Zac Efron stars as the leader of a fraternity house who causes unexpected and hilarious difficulties after moving in next to a couple with a newborn baby. (Universal Pictures)
Who hasn’t had an obnoxious neighbor they wanted to go to war with?
What newly crowned adult discovering the joys of parenting hasn’t felt a longing for the good old days of irresponsibility?
Who hasn’t done Jell-O shots at a party filled with bikers, bums, college kids and hookers while garbage cans filled with marijuana burned, filling the house with smoke?
OK, maybe that last one is a stretch for some. But one thing that makes “Neighbors” so rich — and it is laugh aloud funny a great deal of the time — is that its characters and situations, while taken to extremes, are rooted in reality.
Another thing it has going on is an undercurrent of sweetness and real affection beneath the raunch and outrageousness. This is the balance that made “Bridesmaids” and “Knocked Up” and “Superbad” and most of the other modern excess comedies successful.
But the thing that may help the most is “Neighbors” knows its own limits and doesn’t aspire to be anything more than what it is — a suburban battle fantasy between two generations.
At 96 minutes, director Nicholas Stoller (“Forgetting Sarah Marshall”) isn’t reaching for any great truths; he’s just shooting for nonstop laughs broken up by some “aww” moments. And as such, he fully succeeds.
Meet Mac (Seth Rogen) and Kelly (Rose Byrne), new parents who’ve just bought a home in some unnamed college town. Their baby, Stella (Elise and Zoey Vargas), is adorable. Kelly’s going a bit nuts as a stay-at-home mom, but that’s to be expected.
And then the house next door is rented to a fraternity, run by Teddy (Zac Efron) and Pete (Dave Franco). Mac and Kelly want to show they’re hip, so they bring Stella over with a few welcome wagon joints and ask the guys to keep the noise down.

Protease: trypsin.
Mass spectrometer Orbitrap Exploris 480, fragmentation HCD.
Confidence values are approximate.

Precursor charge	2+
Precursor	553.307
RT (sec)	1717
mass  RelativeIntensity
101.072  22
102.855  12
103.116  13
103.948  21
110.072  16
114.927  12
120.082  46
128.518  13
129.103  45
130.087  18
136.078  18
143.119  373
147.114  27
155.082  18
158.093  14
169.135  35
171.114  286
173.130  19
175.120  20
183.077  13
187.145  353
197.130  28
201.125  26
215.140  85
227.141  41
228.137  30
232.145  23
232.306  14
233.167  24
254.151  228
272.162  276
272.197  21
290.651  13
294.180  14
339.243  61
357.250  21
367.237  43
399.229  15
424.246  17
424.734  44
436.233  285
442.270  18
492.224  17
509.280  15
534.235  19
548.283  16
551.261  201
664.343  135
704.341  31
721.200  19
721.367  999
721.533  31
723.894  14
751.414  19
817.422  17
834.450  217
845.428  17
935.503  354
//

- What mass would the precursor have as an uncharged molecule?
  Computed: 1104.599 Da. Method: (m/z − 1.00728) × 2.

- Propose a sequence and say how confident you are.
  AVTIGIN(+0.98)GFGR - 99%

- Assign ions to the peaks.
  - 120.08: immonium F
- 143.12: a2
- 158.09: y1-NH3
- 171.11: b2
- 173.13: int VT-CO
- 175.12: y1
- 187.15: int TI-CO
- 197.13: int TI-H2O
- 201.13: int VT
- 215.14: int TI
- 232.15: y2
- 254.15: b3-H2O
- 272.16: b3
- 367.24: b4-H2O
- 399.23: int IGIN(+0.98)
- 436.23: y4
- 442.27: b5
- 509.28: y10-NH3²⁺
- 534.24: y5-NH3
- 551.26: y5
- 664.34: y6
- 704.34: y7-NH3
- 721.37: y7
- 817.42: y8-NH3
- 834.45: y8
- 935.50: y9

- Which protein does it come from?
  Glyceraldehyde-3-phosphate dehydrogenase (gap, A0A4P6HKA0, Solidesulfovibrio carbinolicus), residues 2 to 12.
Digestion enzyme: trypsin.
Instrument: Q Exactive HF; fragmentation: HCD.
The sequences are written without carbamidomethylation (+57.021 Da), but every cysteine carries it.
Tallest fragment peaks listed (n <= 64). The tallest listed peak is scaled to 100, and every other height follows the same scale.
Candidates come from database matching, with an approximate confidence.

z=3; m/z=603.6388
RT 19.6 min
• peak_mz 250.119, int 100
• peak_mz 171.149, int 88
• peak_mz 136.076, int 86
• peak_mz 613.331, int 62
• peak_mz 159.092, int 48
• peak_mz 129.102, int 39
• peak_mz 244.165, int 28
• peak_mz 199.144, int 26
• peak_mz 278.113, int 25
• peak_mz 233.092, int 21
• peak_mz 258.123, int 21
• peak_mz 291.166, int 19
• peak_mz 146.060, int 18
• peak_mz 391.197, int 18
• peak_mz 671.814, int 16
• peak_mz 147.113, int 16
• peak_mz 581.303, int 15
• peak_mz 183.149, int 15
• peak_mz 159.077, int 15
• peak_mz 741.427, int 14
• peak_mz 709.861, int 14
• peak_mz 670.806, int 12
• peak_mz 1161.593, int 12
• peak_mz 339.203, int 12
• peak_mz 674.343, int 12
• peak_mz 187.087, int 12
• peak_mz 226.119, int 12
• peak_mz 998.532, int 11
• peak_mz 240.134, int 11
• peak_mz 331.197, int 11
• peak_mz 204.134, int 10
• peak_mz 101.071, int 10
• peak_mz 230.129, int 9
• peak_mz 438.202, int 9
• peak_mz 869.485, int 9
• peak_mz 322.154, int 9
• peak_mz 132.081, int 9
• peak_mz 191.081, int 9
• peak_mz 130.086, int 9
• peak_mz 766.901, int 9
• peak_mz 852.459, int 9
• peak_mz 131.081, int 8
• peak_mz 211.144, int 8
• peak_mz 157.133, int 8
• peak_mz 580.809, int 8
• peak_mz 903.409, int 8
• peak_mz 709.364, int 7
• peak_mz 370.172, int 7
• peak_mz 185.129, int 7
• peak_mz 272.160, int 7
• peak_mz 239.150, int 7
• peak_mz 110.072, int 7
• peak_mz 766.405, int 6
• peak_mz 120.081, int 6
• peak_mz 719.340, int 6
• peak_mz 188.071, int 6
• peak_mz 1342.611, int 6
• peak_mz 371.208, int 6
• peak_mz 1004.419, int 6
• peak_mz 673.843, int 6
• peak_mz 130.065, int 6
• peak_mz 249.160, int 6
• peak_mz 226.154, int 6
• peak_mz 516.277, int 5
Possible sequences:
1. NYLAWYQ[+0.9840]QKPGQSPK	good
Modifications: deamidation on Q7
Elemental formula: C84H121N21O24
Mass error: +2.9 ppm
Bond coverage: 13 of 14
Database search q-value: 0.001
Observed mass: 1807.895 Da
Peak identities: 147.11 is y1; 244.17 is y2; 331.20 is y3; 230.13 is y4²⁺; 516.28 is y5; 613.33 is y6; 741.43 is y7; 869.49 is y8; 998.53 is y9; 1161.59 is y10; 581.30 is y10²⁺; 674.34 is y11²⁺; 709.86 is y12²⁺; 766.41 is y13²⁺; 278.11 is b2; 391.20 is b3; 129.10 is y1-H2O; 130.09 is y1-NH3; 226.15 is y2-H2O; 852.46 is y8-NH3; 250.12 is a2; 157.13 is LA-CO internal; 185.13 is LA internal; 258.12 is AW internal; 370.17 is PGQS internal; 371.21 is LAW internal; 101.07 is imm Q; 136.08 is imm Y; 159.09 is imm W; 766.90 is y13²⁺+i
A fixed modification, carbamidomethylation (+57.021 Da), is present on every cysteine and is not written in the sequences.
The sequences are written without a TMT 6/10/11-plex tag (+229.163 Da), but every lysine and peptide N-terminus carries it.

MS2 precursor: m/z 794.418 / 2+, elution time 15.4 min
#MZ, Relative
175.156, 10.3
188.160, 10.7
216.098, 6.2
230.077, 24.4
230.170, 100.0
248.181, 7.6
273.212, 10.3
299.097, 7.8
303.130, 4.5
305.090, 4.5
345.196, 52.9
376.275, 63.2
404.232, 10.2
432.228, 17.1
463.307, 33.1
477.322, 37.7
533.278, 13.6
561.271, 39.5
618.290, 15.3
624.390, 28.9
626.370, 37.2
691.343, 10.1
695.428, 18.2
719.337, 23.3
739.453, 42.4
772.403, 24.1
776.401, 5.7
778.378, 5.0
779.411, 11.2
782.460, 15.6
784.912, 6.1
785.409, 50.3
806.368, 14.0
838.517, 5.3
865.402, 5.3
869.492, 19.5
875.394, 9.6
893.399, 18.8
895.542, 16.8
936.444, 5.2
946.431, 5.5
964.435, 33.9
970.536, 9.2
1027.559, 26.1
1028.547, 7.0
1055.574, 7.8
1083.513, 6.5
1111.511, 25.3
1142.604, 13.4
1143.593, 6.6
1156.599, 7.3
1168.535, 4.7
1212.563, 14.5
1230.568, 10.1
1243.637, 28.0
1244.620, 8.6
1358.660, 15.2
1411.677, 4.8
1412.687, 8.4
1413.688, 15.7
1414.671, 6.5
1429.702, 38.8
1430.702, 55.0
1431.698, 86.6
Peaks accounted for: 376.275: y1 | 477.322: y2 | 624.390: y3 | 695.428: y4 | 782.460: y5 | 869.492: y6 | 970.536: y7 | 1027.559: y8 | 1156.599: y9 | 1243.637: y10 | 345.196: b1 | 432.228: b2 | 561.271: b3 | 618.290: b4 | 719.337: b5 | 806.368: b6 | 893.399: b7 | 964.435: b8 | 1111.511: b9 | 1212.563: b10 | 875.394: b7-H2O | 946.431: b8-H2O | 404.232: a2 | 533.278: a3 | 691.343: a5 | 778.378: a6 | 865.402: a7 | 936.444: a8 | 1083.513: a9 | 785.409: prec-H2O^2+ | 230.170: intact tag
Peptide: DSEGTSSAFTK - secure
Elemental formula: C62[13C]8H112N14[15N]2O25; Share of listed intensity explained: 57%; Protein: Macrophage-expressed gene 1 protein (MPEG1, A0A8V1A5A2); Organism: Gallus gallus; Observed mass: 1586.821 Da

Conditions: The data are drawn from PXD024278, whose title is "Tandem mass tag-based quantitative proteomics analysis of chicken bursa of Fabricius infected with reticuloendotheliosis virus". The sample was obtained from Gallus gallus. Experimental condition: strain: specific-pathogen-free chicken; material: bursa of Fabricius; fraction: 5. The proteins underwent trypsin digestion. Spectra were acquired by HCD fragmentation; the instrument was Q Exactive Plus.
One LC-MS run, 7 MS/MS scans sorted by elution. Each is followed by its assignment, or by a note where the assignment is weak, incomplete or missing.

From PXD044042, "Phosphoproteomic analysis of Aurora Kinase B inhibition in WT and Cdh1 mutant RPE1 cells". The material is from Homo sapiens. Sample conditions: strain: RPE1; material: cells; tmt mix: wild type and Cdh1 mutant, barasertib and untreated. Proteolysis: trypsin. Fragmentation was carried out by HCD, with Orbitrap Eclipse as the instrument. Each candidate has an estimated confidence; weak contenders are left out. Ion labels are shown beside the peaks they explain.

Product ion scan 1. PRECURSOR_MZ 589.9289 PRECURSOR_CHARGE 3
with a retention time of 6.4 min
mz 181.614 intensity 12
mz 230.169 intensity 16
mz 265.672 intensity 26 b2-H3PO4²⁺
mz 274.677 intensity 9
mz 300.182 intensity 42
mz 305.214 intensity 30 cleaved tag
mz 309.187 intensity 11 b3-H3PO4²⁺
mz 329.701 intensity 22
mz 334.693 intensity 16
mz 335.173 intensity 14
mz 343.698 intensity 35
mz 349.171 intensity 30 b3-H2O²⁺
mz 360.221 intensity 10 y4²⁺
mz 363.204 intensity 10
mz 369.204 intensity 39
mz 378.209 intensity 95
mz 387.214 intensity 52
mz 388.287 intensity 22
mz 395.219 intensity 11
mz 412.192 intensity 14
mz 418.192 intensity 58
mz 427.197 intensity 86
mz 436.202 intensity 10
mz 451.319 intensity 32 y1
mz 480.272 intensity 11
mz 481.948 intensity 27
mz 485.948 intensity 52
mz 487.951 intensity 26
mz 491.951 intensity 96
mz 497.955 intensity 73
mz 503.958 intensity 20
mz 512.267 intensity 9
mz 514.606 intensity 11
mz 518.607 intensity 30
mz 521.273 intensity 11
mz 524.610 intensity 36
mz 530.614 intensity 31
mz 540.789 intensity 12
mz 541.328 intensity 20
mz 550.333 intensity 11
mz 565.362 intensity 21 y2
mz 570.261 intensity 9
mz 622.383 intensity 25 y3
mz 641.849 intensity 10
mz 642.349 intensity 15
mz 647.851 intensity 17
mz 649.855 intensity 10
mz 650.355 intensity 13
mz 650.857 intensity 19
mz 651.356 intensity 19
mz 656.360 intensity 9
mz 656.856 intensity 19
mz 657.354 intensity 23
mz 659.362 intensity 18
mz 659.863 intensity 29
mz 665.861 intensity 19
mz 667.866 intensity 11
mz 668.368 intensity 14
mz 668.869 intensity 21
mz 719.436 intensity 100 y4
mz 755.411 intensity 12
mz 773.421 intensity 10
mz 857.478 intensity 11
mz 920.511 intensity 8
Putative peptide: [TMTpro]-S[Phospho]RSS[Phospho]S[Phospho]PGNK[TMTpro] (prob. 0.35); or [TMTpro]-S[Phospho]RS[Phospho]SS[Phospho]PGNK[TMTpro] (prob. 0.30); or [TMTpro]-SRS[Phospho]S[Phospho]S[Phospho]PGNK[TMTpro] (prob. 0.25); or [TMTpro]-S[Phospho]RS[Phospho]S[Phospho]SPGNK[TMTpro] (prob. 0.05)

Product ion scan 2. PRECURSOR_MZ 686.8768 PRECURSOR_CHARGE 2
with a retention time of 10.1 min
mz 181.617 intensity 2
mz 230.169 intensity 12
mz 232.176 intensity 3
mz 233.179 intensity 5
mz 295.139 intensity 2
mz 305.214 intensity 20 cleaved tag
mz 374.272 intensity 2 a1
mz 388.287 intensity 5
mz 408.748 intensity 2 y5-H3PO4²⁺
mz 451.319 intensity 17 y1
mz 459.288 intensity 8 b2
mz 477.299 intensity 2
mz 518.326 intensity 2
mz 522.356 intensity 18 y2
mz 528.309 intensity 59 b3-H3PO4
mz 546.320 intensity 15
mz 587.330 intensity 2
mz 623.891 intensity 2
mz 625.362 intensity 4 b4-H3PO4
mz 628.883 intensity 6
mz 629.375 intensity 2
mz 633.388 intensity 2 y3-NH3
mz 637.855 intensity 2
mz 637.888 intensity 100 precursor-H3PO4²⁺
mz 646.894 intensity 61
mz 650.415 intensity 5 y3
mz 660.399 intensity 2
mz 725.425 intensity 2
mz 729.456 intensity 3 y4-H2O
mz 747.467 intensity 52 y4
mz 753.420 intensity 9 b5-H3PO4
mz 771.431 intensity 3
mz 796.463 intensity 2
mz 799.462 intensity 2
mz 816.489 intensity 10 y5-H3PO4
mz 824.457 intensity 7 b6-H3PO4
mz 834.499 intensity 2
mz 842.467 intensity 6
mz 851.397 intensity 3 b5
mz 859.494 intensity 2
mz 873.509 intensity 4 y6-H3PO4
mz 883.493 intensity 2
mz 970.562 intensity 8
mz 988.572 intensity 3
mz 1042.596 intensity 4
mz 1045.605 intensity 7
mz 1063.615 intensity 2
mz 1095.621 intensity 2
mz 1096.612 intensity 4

Soon enough, Mac and Kelly have been invited in, and they quickly revert to their preparenting partying roots. But the next day they have to return to their responsibilities.
Not so with the frat kids. So the party rages on. And on. When Mac and Kelly call an indifferent cop, the frat kids feel betrayed. And the volume simply gets turned up.
Eventually Mac and Kelly realize the only thing they can do is get the fraternity banned from school. So with the help of two recently divorced friends — Ike Barinholtz and Carla Gallo — they begin hatching plots.
The movie pauses here and there for parenting jokes, and one which finds Kelly’s breasts bursting with alcohol-tainted milk will likely be the cause for much rowdy discussion.
A good part of why “Neighbors” works is that the divide between the warring parties here is so slim — Teddy could easily be a father in a few years and Mac is still ready to party. It’s all a question of timing.
It’s been seven years since Rogen broke out with “Knocked Up” and “Superbad” in 2007. Since then, he’s made “Pineapple Express,” “Zack and Miri Make a Porno,” “Funny People,” “50/50,” “Take This Waltz” and “This Is the End,” becoming the poster boy of sorts for modern comedies that stretch the boundaries of taste while also having some real human heart. Somehow Rogen never feels mean or cruel; he always feels human.
“Neighbors” fits right in with his best work. You laugh a lot. And you don’t feel guilty for a second.
Rated R for pervasive language, strong crude and sexual content, graphic nudity and drug use throughout
Running time: 96 minutes